When House Majority Leader Tom DeLay (R-TX) was indicted by a Travis County grand jury in September 2005 for allegedly conspiring to sway Texas state elections with corporate money, the longtime GOP lawmaker said the charges were a “sham” and an act of “political retribution” by Democrats that wouldn’t stand up in court.
“I have done nothing wrong,” DeLay told reporters at the time. “I have violated no law, no regulation, no rule of the House.”
Yet DeLay – once known as “The Hammer” because of the vast power he wielded – was forced to step down as majority leader. Five years later, in 2010, he was convicted of the charges after an excruciatingly long trial and appeal process that left his political career in shambles.
DeLay’s conviction was overturned in September 2013 by the Texas appellate court, as The Washington Post and others have reported; but even now, prosecutors are exploring an appeal.
The demise of an influential Republican politician is a cautionary tale for Gov. Rick Perry, who was indicted by another Travis County grand jury for allegedly abusing the power of his office by trying to coerce a public official into resigning.
Perry – the longest serving Texas governor who is trying to revive his presidential prospects after a disastrous run in 2012 – has dismissed the two indictments as a politically motivated farce that will fall apart under court scrutiny. Rather than shrink from the indictments, Perry has embraced them as a badge of honor as he tries to drum up support within his party’s conservative base. With many conservatives and even some Democrats agreeing that the indictments are dubious, Perry has begun to rekindle interest among voters in a few battleground states.
Last Friday, he was greeted warmly by business leaders in Portsmouth, N.H., The Washington Post reported. “Beyond Texas, conservative activists and lawmakers are rallying to his side, calling him the victim of a politically motivated attack,” The Post noted.
Just how far he can ride the indictments to glory remains to be seen – especially if the case drags on into the presidential campaign season next year. While Perry’s legal team is seeking to have the indictments dismissed, the legal case could end up consuming enormous amounts of time and money.
Dick DeGuerin, a prominent Houston criminal lawyer who defended DeLay, said in an interview Monday that a criminal case of this nature could not only complicate a politician’s ambitions and plans – “Hell, it can destroy him.”
If Perry’s lawyers get the indictments tossed out in short order, the governor would be home free with little residual political baggage, DeGuerin said. “I think there’s going to be pre-trial motions filed that will end up disposing of the case,” DeGuerin said.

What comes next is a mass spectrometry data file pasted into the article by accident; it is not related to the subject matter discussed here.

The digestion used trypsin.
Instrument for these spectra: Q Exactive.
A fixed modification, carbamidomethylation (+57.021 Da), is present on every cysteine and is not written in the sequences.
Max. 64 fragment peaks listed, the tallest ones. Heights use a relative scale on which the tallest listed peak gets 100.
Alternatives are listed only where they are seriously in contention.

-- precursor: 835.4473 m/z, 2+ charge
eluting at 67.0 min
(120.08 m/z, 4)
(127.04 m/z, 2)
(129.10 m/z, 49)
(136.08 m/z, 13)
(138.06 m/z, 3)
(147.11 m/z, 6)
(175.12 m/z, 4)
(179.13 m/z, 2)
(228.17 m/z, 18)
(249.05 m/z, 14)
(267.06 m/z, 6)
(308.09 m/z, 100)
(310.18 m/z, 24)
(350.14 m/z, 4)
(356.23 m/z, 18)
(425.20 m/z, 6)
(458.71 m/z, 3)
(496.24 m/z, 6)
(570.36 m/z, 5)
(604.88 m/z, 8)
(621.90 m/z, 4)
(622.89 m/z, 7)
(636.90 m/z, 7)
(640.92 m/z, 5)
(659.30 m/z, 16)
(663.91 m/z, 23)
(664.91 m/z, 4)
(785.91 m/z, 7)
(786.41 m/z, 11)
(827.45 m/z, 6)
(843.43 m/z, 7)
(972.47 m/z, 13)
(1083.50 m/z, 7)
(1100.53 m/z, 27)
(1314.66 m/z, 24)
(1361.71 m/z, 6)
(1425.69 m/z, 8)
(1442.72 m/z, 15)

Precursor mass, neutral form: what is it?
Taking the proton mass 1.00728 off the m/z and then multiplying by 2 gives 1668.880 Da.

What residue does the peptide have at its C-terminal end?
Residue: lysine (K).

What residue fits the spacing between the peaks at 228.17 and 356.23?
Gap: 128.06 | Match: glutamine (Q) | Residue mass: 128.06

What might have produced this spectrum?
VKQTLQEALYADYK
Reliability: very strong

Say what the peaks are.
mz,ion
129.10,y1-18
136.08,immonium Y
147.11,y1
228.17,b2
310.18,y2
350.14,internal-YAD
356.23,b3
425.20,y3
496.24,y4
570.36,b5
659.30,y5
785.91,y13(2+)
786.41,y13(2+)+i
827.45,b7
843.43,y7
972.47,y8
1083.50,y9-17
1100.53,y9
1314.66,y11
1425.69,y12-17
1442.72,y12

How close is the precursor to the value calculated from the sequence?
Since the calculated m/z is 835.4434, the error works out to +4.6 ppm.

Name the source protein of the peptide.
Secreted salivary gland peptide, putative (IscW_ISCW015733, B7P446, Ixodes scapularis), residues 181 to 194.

In the meantime, he said, Perry has shrewdly used the controversy to gain a political “bounce,” adding, “Suddenly he’s national news again.”
Yet there can be real danger if the preliminary court rulings don’t go in his favor, or if the case goes to trial. “I bet you a dollar to a doughnut hole the case will get tossed,” said DeGuerin. “The question is whether either side will appeal, whatever the ruling is on the motions that are filed. If it terminates the prosecution, the prosecutor can appeal. If it fails to terminate the prosecution, Perry can appeal. Neither side is forced to appeal, but they can. And that would prolong it.”
Nobody expects the Perry case to drag on for years, as it did for DeLay. Delay initially faced trial with two co-defendants who insisted on filing numerous pre-trial appeals. The charges against DeLay – involving conspiracy to launder money and violate election laws – were more serious and substantive than those against Perry, DeGuerin said.
Yet the abuse of office charge against Perry is a first-degree felony punishable by 5 to 99 years, while the charge of coercion of a public servant is a third-degree felony that carries a prison term of 2 to 10 years, according to The Houston Chronicle.
Perry’s indictment last Friday – just five months short of the end of his 14-year career as governor – caught many by surprise. The charge of abuse of official capacity stems from his threat to veto funding for the Travis County District Attorney office’s Public Integrity Unit unless Democratic District Attorney Rosemary Lehmberg agreed to resign. Perry contended she had disgraced the office after being arrested and convicted of drunk driving.
When Lehmberg refused to step down, Perry vetoed the $7.5 million in funding for the Public Integrity Unit. A political watchdog group, Texans for Public Justice, filed an ethics complaint against Perry and a special prosecutor convened a grand jury that ultimately handed down the indictments. The same watchdog group went after DeLay and obtained indictments.
Perry told a gathering in Washington last week he is “very confident” he’ll be exonerated. He said the veto was consistent with his powers under Texas statutes, adding, “I intend to defend our constitution and stand up for the rule of law.”
Both Perry and DeLay have had their problems with Travis County – a liberal Democratic stronghold (including Austin) in a conservative Republican state. Both men say they’ve been subjected to Democratic prosecutorial overreach.
“There is no doubt [Perry’s case] is politically motivated,” former House leader DeLay told Fox News on August 19. “Once again, the district attorney of Travis County presented a case, not unlike mine, that was very weak…. It’s a conspiracy to use the legal system to politicize politics.”
Members of the grand jury strongly disputed the charge, according to The Houston Chronicle.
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